Ok, we could add a --enable-force-use-malloc or something like that to the configure script which forces Windows to use malloc/free instead of the Heap* functions. I'd prefer to for now pursue the allocator RFC, but if push comes to shove we can add this configuration!
Actually, now that I realize we have Heap* uses in gecko, I'm pondering whether to hook those as well...
rustc --crate-type staticlib will now use the system allocator. Will this pick up our hooks when linked into XUL?

https://github.com/rust-lang/rfcs/pull/1183#issuecomment-126103114
Not quite just yet (the RFC has yet to be implemented), but if the hooks pick up calls to the standard malloc/free functions then it should all work just fine once implemented!
The upstream support for this has now landed in the nightly compiler, so it should be possible to take care of this now with nightly Rust:

    https://github.com/rust-lang/rust/pull/27400
(In reply to Alex Crichton [:acrichto] from comment #10)
> The upstream support for this has now landed in the nightly compiler, so it
> should be possible to take care of this now with nightly Rust:
> 
>     https://github.com/rust-lang/rust/pull/27400

FWIW, the files allocator-override.rs and allocator-dummy.rs in that commit are probably a useful place to start looking at.
Nathan, do you have time to look at this?

https://doc.rust-lang.org/nightly/book/custom-allocators.html#default-allocator (and comment 10) says rustc will default to the system allocator for library output, so it may be this is actually fixed now that we're using rustc 1.4, assuming that ends up calling gecko's jemalloc wrappers.
Flags: needinfo?(nfroyd)
(Assignee)

Comment 13

3 years ago
(In reply to Ralph Giles (:rillian) from comment #12)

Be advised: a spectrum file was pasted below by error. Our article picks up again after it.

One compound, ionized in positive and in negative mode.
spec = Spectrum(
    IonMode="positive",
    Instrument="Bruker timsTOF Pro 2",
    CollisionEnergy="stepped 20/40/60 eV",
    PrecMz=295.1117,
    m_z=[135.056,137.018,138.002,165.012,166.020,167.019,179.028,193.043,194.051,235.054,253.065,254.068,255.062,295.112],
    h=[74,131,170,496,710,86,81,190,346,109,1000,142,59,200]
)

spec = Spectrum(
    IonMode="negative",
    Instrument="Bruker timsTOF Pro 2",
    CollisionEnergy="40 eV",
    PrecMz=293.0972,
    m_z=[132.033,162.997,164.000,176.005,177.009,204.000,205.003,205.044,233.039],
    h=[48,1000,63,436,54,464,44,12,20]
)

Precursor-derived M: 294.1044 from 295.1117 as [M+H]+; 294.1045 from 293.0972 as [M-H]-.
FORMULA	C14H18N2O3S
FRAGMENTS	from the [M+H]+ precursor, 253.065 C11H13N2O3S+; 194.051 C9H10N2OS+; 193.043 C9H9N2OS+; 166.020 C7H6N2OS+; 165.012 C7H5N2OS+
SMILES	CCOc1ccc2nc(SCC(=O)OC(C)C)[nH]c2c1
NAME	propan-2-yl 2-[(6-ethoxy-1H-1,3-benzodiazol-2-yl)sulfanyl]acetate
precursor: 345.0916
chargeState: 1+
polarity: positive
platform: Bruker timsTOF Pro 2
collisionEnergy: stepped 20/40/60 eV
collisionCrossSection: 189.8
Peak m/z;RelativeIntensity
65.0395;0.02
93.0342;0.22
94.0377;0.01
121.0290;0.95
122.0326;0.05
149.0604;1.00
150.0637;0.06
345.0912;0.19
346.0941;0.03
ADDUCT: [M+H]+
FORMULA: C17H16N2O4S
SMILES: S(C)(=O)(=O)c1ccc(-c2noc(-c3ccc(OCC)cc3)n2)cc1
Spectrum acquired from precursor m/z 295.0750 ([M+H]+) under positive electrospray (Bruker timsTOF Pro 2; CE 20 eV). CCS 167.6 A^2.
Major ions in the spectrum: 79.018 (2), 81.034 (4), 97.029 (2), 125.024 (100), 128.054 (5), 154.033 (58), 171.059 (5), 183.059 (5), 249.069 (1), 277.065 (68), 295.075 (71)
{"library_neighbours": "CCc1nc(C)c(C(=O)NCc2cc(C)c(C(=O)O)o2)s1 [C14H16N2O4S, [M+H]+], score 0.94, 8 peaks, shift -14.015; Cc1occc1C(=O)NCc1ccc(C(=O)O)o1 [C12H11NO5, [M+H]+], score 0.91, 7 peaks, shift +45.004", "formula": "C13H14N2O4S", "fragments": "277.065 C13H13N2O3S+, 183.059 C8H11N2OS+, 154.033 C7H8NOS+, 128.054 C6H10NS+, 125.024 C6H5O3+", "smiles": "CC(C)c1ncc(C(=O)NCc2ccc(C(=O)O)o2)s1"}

> Nathan, do you have time to look at this?
> 
> https://doc.rust-lang.org/nightly/book/custom-allocators.html#default-
> allocator (and comment 10) says rustc will default to the system allocator
> for library output, so it may be this is actually fixed now that we're using
> rustc 1.4, assuming that ends up calling gecko's jemalloc wrappers.

Yes!
Flags: needinfo?(nfroyd)
(Assignee)

Comment 14

3 years ago
OK, so assuming I'm doing everything correctly, it looks like rust 1.4 --crate-type staticlib declares a dependency on alloc_system, which is what we want...at least on unix-ish systems.  alloc_system on Windows uses Windows-specific memory management functions (HeapAlloc et al).  Which I think means, symbol hacking notwithstanding, that we can't do the right thing on Windows yet.

--crate-type staticlib is what we currently use and what I think we're planning on using in the future...?  --crate-type rlib appears to want to use alloc_jemalloc, which doesn't work for us.

1.4 does not support custom allocators, AFAICT.

So I guess 1.4 only gets us halfway or so there, and we have to wait for 1.5 to write our own replacement allocator that uses our jemalloc everywhere, then?
Ah yeah we wanted to avoid the CRT on Windows for allocation as it seemed that the CRT just delegated to the kernel32 functions anyway. Out of curiosity, what do you do in Windows right now for other C libraries? Do you hijack the malloc/free symbols somehow?

Also to clarify, a crate build as an rlib doesn't actually inject an dependency on alloc_jemalloc, it's actually left as unresolved basically. Only "at the last minute", e.g. when building a staticlib, are allocator dependencies resolved. Basically, yes, --crate-type staticlib uses alloc_system by default, but --crate-type rlib just defers that decision until later (e.g. when the rlib is then pulled into a staticlib or an exe).